Is Digital Literacy an Essential 21st-Century Skill?

Access and Inclusion July 26, 2014

Three ideas by Mark Surman, Executive Director, Mozilla Foundation, from the 2013 WISE Summit
Last year, there were 2.4 billion users on the Internet all over the world. By 2025 this number is expected to reach 6 billion users with 1 trillion connected devices.
Today the Web touches all aspects of our lives as we live in the digital era. Hence it is only natural to ask ourselves: Are digital skills going to be the essential 21st-century skills? 
In a talk at the 2013 WISE SummitMark Surman, Executive Director of the Mozilla Foundation, maintained that we cannot afford not to understand the essence of the digital world we live in. He also believes that, most importantly, we need to master it and be able to shape it.   
In order to achieve effective digital literacy, Mark Surman outlines three ideas:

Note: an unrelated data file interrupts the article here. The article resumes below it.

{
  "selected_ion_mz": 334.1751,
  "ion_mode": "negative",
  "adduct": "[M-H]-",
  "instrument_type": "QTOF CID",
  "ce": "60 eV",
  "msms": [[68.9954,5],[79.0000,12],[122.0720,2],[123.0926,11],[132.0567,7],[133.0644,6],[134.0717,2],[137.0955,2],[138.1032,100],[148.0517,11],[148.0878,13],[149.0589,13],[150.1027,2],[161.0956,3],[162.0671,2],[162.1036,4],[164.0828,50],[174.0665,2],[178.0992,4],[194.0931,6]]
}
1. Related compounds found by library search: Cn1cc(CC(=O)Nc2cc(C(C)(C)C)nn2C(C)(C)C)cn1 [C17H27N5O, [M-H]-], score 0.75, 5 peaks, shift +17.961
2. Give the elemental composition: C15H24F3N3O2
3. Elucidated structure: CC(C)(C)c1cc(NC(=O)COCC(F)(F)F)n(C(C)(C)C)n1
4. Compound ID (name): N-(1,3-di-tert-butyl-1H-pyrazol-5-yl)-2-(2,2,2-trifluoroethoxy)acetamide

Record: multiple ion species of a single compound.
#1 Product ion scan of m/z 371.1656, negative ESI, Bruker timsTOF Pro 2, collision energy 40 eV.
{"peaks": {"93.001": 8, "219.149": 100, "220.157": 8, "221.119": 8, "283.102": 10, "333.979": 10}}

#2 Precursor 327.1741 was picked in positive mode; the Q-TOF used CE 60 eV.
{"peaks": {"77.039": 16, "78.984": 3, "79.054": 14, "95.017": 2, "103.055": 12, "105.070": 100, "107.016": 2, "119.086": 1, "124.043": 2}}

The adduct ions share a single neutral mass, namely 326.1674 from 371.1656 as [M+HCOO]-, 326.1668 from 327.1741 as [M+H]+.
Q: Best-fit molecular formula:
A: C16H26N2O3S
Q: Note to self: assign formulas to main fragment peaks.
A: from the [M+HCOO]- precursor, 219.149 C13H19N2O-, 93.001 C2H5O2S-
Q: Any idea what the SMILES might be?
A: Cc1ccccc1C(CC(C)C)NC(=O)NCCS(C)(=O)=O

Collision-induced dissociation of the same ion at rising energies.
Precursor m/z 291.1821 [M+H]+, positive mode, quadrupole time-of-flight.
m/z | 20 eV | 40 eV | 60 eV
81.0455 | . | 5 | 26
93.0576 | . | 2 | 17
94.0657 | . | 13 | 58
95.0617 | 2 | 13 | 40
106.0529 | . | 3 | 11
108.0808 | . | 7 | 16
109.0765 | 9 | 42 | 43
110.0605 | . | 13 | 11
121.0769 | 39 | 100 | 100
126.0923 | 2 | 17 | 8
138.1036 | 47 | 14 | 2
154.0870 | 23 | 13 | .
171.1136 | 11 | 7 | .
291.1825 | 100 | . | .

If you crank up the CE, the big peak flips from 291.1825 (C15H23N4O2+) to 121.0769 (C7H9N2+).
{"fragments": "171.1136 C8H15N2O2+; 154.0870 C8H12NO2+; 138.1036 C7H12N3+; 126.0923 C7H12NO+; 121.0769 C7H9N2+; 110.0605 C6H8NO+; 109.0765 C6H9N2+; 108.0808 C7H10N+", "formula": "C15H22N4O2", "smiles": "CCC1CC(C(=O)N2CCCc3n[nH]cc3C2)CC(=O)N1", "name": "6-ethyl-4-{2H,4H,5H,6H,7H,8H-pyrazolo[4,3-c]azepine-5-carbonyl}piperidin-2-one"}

The Web is the 4th literacy. Mastering digital skills is as important as learning to read, write and solve mathematical problems and, as such, it is not an optional skill set. As Mark Surman puts it: “All of us need to understand that this digital world is something made up of these Lego blocks; that we can look inside the Web, understand it, learn it and most importantly shape it.” 
We can boost experiential learning through digital literacy. According to Mark Surman, we are not using the educational potential of computers to the full, encouraging learners to explore, tinker and engage with the Web. Today, digital literacy is accessible to almost everybody with the help of education technology. “[Computers] lend themselves to tinkering and discovery“. Thus educators need to foster experiential learning, inviting learners to discover and play in the digital world. 
“We need to get good at learning everywhere.” Learning should not take place only between 9 am and 3 pm, nor should it remain confined to the classroom. We need to reflect on how we can start promoting learning effectively everywhere. Teachers are essential for mentoring children and developing their motivation to learn. Mark Surman proposes a bottom-up approach with the potential for scaling up.
Watch this video to learn more about Mark Surman’s engaging ideas on digital literacy.